MARTIN: Krista, I just need to take a short break for just a second, just to say you're listening to TALK OF THE NATION from NPR News.
Krista, thanks. You were telling us about your experience, and when you became a mother yourself - and do you have help now? Do you have a nanny now?
KRISTA: I did. I had help after I was done with maternity leave and she was wonderful. We interviewed folks and...
MARTIN: But I wanted to ask you - how did your experience as a nanny inform how you behaved as an employer? Because presumably - you haven't mentioned a lovely summer home and a place on Park Avenue, so I'm assuming you didn't have that to offer, so...
KRISTA: Oh, no. No. You said we lived in Arkansas, but we live in Alaska. And we just - we - I tried to let them know that they would be a part of our family. When they came into our home they could make themselves at home. And I would, you know, let them have, I don't know, access to doing things with us or going places with us. And if, you know, if I had to travel for work and maybe my child was allowed to come along, then the nanny was welcome to come along.
We ended up hiring a woman who was just so patient, and she was 27, but just had a - sort of a wisdom and real comforting feeling that was beyond her years. And she was terrific with my son and ended up getting pregnant herself and had to leave our employ. So we were sad about that.
MARTIN: Well, that's good. I'm glad you great experience. Krista, thank you so much for calling from Soldotna, Alaska.
KRISTA: Great program, thanks.
MARTIN: Thank you.
MARTIN: Susan, Krista makes an important point about just the misunderstandings that can ensue when people have these very different expectations. Did you find that to be a common thread among your writers?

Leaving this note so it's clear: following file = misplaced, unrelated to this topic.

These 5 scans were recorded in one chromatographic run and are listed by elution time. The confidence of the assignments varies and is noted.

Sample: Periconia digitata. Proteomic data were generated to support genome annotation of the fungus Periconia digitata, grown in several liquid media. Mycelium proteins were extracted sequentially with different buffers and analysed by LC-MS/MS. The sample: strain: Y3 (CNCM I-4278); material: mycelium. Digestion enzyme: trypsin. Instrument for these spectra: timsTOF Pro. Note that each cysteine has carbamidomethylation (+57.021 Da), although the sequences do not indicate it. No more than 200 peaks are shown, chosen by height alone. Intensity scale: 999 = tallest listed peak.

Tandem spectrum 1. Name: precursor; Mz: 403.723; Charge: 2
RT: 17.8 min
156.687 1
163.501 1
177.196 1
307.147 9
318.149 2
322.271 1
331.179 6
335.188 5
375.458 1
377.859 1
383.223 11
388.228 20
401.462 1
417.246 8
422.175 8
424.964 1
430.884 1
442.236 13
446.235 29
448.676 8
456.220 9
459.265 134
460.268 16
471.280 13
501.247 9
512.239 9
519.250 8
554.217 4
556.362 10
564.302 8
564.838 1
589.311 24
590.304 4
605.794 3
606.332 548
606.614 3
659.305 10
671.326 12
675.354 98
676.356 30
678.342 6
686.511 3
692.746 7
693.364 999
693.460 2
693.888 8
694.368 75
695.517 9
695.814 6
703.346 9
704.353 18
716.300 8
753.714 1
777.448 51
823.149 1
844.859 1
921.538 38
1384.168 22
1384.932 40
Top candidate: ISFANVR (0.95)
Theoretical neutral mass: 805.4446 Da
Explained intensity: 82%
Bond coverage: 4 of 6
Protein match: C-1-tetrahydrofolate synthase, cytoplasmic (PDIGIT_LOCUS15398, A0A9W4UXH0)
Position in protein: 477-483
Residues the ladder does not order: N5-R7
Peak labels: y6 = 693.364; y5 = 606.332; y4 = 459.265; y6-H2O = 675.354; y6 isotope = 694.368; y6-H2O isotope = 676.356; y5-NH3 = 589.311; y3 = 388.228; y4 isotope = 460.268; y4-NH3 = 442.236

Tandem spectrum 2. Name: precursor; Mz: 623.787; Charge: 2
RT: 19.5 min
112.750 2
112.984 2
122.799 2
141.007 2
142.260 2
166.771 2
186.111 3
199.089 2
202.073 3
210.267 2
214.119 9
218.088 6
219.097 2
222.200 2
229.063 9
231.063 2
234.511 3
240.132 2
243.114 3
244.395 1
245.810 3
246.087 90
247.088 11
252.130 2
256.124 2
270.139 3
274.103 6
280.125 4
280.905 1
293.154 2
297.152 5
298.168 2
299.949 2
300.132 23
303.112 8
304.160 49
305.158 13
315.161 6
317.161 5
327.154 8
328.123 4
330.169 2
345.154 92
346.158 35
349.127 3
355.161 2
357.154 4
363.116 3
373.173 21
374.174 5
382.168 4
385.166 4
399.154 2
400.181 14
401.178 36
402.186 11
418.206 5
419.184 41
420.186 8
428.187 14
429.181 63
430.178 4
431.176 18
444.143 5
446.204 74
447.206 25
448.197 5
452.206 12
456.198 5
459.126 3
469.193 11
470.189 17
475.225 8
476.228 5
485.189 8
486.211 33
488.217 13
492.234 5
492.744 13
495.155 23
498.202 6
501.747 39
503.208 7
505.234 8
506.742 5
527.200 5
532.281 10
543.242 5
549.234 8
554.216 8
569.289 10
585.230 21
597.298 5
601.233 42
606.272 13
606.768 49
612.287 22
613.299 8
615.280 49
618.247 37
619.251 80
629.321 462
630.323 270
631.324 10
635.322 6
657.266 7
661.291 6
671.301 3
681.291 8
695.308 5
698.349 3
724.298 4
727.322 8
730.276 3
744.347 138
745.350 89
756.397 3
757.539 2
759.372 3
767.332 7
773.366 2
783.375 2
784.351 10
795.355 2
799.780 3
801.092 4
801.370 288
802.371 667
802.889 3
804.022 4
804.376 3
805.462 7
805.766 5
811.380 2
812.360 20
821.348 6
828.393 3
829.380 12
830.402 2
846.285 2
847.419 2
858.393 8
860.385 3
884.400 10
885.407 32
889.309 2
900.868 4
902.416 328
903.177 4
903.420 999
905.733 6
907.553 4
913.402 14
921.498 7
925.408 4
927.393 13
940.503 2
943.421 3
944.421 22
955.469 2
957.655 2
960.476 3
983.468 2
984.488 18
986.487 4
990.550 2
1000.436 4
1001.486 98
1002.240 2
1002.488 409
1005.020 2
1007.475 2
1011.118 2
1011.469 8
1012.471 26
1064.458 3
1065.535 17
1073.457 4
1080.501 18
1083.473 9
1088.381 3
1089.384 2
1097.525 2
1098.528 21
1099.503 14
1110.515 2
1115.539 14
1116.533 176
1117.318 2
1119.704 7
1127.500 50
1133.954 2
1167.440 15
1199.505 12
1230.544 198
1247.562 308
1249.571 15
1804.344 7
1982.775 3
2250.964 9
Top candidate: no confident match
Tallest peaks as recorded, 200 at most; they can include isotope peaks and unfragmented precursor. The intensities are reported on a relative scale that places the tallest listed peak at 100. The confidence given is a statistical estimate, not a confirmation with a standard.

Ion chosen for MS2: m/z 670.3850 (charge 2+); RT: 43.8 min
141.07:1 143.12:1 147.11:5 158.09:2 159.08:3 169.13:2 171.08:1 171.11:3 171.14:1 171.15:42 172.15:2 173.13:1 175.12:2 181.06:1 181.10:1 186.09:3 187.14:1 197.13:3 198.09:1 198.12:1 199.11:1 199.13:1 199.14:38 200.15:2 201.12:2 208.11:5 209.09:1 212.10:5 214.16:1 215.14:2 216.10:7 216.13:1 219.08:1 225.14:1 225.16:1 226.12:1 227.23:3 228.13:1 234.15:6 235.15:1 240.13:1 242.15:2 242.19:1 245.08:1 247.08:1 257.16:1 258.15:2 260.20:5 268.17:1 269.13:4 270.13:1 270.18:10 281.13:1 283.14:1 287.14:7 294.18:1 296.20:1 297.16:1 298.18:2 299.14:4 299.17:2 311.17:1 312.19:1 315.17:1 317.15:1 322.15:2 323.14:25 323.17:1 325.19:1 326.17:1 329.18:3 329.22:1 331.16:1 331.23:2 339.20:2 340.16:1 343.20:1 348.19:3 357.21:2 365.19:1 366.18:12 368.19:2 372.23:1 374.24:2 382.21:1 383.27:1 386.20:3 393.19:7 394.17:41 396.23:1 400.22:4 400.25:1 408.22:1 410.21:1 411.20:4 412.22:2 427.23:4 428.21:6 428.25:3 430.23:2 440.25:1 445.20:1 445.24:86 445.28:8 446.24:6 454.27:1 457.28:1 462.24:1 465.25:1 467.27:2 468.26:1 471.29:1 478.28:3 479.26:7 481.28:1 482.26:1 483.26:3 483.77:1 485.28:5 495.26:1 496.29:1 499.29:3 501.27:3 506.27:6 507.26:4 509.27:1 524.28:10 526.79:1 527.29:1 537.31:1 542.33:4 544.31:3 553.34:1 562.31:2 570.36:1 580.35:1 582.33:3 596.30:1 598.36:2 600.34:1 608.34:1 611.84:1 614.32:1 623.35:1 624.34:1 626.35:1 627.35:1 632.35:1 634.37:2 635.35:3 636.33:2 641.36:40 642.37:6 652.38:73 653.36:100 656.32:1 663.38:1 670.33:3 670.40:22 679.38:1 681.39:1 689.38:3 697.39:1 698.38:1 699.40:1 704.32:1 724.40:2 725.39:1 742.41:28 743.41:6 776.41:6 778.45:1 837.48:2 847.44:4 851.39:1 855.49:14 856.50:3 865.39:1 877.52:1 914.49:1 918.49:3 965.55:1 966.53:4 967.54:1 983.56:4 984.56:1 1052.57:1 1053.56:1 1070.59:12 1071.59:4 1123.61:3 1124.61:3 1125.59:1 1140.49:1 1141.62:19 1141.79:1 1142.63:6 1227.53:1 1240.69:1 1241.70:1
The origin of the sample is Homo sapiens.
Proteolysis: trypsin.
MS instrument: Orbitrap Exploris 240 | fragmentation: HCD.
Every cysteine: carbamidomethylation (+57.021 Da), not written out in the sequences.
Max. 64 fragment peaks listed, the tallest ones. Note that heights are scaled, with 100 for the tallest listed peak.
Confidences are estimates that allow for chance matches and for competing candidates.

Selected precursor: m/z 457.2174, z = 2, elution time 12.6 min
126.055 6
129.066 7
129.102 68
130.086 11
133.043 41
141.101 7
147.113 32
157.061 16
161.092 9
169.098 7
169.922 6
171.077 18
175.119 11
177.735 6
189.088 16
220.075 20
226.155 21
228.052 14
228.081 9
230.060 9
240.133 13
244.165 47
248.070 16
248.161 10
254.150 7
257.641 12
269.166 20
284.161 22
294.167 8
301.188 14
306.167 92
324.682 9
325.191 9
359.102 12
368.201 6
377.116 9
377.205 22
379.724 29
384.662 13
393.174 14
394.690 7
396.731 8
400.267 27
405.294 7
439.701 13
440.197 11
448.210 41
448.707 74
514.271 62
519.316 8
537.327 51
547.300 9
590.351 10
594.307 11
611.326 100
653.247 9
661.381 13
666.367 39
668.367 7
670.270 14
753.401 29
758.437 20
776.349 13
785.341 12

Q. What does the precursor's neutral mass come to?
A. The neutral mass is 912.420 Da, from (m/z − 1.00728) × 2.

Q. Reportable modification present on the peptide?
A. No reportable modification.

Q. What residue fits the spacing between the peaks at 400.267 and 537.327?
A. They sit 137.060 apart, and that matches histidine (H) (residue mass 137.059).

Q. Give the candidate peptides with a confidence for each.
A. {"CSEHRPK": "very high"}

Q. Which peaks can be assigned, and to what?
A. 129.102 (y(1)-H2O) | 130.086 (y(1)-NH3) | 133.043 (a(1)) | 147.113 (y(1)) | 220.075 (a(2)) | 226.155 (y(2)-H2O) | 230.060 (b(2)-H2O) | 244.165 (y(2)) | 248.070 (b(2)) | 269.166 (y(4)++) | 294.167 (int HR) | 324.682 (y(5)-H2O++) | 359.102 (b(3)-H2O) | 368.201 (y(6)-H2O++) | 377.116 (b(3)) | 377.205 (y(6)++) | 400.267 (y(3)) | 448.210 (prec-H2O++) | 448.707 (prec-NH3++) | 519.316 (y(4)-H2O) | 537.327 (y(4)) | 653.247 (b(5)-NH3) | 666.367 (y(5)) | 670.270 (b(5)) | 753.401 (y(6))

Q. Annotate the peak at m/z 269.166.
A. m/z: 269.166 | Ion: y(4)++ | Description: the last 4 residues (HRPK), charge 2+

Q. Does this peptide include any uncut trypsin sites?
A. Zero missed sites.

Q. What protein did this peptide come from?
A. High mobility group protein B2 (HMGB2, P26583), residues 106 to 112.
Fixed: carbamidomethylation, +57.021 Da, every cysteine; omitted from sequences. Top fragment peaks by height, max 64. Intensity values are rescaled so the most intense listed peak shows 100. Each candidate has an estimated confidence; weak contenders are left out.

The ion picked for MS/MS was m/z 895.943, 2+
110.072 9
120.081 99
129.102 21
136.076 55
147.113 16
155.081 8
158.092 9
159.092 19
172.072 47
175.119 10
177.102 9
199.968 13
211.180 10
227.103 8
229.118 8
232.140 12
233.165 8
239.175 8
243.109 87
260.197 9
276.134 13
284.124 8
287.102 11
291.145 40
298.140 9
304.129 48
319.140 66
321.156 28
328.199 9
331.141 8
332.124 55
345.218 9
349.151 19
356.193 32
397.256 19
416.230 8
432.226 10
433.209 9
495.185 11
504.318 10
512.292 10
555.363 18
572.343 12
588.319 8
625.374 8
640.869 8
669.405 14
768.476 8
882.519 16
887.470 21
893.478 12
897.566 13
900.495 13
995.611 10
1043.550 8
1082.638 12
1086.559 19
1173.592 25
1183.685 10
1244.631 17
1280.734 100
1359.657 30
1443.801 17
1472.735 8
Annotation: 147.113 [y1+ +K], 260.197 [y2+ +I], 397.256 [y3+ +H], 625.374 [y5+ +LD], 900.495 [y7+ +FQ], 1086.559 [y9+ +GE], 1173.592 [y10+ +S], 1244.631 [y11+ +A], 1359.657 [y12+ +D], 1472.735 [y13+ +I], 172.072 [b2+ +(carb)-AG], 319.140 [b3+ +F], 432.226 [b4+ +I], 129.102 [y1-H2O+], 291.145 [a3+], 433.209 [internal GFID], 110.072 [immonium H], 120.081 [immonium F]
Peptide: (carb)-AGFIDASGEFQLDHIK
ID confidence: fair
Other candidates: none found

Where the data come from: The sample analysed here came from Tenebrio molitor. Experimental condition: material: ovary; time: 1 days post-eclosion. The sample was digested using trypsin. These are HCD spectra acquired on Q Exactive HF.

Ms. DAVIS: I did. I did, because we - nearly everybody in the book is a woman who's working because she needs to either support or help support her family. So her work is not a luxury and she needs her nanny to help make that part of her life easier. So it's tremendously cooperative, that relationship.
MARTIN: Did any of the essays push your buttons? I mean did anything just say to yourself, I really hate what you're saying?
Ms. DAVIS: No, honestly. There were some essays that didn't make it into the book that definitely pushed my buttons, but that's the beauty of being the editor. I will say that we put some things together hoping for an effect. There's an essay by Roxana Robinson about having to fire a nanny 30 years ago and how hard that was as a woman to fire another woman.
And it's followed by an essay by Alice Elliott Dark and it's really - it's the same situation, where she has to, 30 years later, fire her nanny, and how hard that is for one woman who's a mother to do, particularly to another woman who's also often a mother.
MARTIN: Okay, Susan, thanks. I just want to - we're just down to our last couple of seconds and this is such a rich topic. I'm sure you can imagine we can spend a lot of time on all of them. But Kymberly, I wanted to ask you, just for our last couple of seconds - very briefly if you would - given your experience and given that race is so important to your work, did your experience affect your thinking about race?
Prof. PINDER: Well, I would have to say that it didn't really affect my thinking about race. I mean, I teach race in the classroom. I talk about it at the dinner table in my kitchen, and it's something that is not really this delicate topic in my household or in my life. But definitely getting the opportunity to write this all down in this essay was great. And I actually gave my essay to a couple of my students in my race-ing art history class and it was just kind of another way for me to delve into these topics that I had sort of addressed but in a completely different way in my way.
MARTIN: Ok. All right. Thank you so much.
Prof. PINDER: Thank you.
MARTIN: Kymberly Pinder, she's editor of Race-ing Art History: Critical Essays in Race and Art History and is a contributor to Searching for Mary Poppins. Susan Davis is co-editor of the book, Searching for Mary Poppins: Women Write About the Intense Relationship Between Mothers and Nannies. Thank you both for joining us.
Ms. DAVIS: Thank you.
Prof. PINDER: Thank you.
MARTIN: And when we come back from a short break: has the war in Iraq increased the threat of global terrorism? We'll talk with a terrorism expert.
I'm Michel Martin. It's TALK OF THE NATION from NPR News.